Photo Gallery Pope demands bishops act now to end sex abuse

Pope demands bishops act now to end sex abuse

Members of the ECA (Ending of Clergy Abuse) organization and survivors of clergy sex abuse pose for photographers outside St. Peter’s Square, at he Vatican, Monday, Feb. 18, 2019.
Chilean survivor Juan Carlos Cruz talks to journalists at the end of a meeting with organizers of a summit on preventing sexual abuse, at the Vatican, Wednesday, Feb. 20, 2019. A dozen survivors of clergy sexual abuse met with organizers of Pope Francis’ landmark summit on preventing abuse and protecting children.
From left, sex abuse survivors Pedro Salinas, Francoise Devoiz, Pietro Zanardi and Peter Isley leave at the end of their meeting with organizers of the summit on preventing sexual abuse at the Vatican, Wednesday, Feb. 20, 2019. A dozen survivors of clergy sexual abuse met with organizers of Pope Francis’ landmark summit on preventing abuse and protecting children.
Sex abuse survivors and members of the ECA (Ending Clergy Abuse) hold their organization banner as they talk to journalists, as some of their representatives are meeting with organizers of the summit on preventing sexual abuse at the Vatican, Wednesday, Feb. 20, 2019.
Sex abuse survivors, Denise Buchanan, left, and Peter Isely, both founding members of the ECA (Ending Clergy Abuse) make their way through a crowd of journalists on the occasion of their meeting with organizers of the summit on preventing sexual abuse at the Vatican, Wednesday, Feb. 20, 2019.
Juan Carlos Cruz, second from right, waves to journalists as walks to meet with organizers of the summit on preventing sexual abuse at the Vatican, Wednesday, Feb. 20, 2019.
Doris Wagner, former nun, survivor, theologian and author, attends the press conference “Voices of Faith, women’s abuse survivors’ group: Overcoming” at the Foreign Press association in Rome, Tuesday Feb. 19, 2019.
Anne Barrett Doyle, co-director of BishopAccountability.org group, holds up a photo of Cardinal Daniel DiNardo, the archbishop of Houston-Galveston and the president of the U.S. Conference of Catholic Bishops, during a press conference at the foreign press association in Rome, Tuesday Feb. 19, 2019.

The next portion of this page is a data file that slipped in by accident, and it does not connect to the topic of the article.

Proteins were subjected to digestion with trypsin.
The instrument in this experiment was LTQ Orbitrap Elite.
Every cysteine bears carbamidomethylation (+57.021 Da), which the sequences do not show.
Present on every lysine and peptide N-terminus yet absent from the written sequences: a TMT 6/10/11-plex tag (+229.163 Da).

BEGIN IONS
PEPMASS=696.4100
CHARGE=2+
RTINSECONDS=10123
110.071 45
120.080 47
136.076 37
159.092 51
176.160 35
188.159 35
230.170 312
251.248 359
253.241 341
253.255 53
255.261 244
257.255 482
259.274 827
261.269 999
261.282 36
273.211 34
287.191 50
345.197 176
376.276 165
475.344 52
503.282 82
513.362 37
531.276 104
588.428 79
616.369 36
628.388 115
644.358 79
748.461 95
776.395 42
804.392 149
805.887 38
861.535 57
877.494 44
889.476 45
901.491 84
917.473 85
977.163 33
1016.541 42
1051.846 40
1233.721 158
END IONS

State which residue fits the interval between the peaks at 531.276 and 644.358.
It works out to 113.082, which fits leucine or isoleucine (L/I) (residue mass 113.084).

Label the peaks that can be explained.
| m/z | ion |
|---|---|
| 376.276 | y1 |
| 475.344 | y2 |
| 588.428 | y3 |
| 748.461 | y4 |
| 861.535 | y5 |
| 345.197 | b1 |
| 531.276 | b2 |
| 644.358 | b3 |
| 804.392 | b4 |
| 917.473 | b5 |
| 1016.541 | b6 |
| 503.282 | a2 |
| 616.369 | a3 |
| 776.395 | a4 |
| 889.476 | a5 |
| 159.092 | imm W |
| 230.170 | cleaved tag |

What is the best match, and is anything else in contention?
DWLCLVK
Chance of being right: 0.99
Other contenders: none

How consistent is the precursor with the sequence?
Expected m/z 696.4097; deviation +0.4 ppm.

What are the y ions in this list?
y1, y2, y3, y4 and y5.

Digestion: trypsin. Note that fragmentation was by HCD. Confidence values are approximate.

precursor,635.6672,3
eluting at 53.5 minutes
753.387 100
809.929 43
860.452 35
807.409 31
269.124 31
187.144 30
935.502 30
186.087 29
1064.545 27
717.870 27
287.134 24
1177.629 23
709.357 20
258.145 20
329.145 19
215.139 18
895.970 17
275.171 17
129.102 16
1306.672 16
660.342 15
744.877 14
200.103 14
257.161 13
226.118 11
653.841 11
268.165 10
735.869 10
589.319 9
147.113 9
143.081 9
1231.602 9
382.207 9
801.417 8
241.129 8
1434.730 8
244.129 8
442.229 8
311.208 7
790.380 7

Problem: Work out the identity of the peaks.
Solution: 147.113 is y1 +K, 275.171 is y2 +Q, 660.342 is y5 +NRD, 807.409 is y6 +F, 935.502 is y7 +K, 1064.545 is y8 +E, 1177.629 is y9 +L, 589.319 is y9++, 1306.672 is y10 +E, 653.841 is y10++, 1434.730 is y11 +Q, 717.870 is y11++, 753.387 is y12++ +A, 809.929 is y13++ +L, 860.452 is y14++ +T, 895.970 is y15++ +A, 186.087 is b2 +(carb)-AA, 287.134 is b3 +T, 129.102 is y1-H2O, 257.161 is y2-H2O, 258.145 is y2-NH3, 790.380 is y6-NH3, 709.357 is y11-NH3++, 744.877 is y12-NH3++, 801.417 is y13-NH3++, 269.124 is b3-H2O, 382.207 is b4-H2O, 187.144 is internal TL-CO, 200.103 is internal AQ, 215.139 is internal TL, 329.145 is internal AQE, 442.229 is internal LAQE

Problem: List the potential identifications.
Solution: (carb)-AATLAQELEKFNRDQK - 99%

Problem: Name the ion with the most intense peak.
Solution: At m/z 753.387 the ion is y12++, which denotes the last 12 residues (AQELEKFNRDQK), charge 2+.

BishopAccountability.org group director Phil Saviano, left, and co-director Anne Barrett Doyle, attends a press conference at the foreign press association in Rome, Tuesday Feb. 19, 2019.
BishopAccountability.org group director Phil Saviano, left, and co-director Anne Barrett Doyle, attend a press conference at the foreign press association in Rome, Tuesday Feb. 19, 2019.

Pope Francis has warned bishops and religious superiors summoned to a landmark sex abuse prevention summit that the Catholic faithful around the world are demanding more than just condemnation of the crimes but concrete action to put an end to the scandal.

Francis opened the summit Thursday by praying for help turning “this evil into a chance for understanding and purification.”

He told the gathering of 190 leaders of bishops’ conferences and religious orders that they bore the responsibility to “listen to the cry of the young who want justice.”

Francis called the summit after botching a well-known sex abuse cover-up case in Chile last year. Realizing he had erred, he has vowed to chart a new course and is bringing the rest of the church leadership along with him.

Pope Francis has opened a high-level summit of church leaders on preventing clergy sex abuse, hoping to impress on bishops from around the world that the problem is global and requires a global response.

The four-day meeting at the Vatican began early Thursday with prayers and was to feature speeches, tutorials and workshops on protecting children, preventing abuse and stopping cover-ups.

More than 30 years after the scandal first erupted in Ireland and Australia and 20 years after it hit the U.S., bishops and other Catholic superiors in many parts of Europe, Latin America, Africa and Asia either deny that clergy sex abuse exists or downplay the problem.

Francis has made the same mistakes. He finally did an about-face after botching a well-known sex abuse cover-up case in Chile last year.

Activists in Poland have pulled down a statue of a disgraced late priest after increasing allegations that he sexually abused minors.

They acted under cover of night early Thursday to protest the failure of the Polish Catholic Church to deal with the problem of sex abuse by priests.

Video footage shows three men attaching a rope around the statue of the late Monsignor Henryk Jankowski in the northern city of Gdansk and then pulling it down. Jankowski was a prominent priest in the Solidarity pro-democracy movement in the 1980s who died in 2010.

Their action comes as Pope Francis gathers church leaders from around the world at the Vatican to grapple with the sex abuse crisis in the church.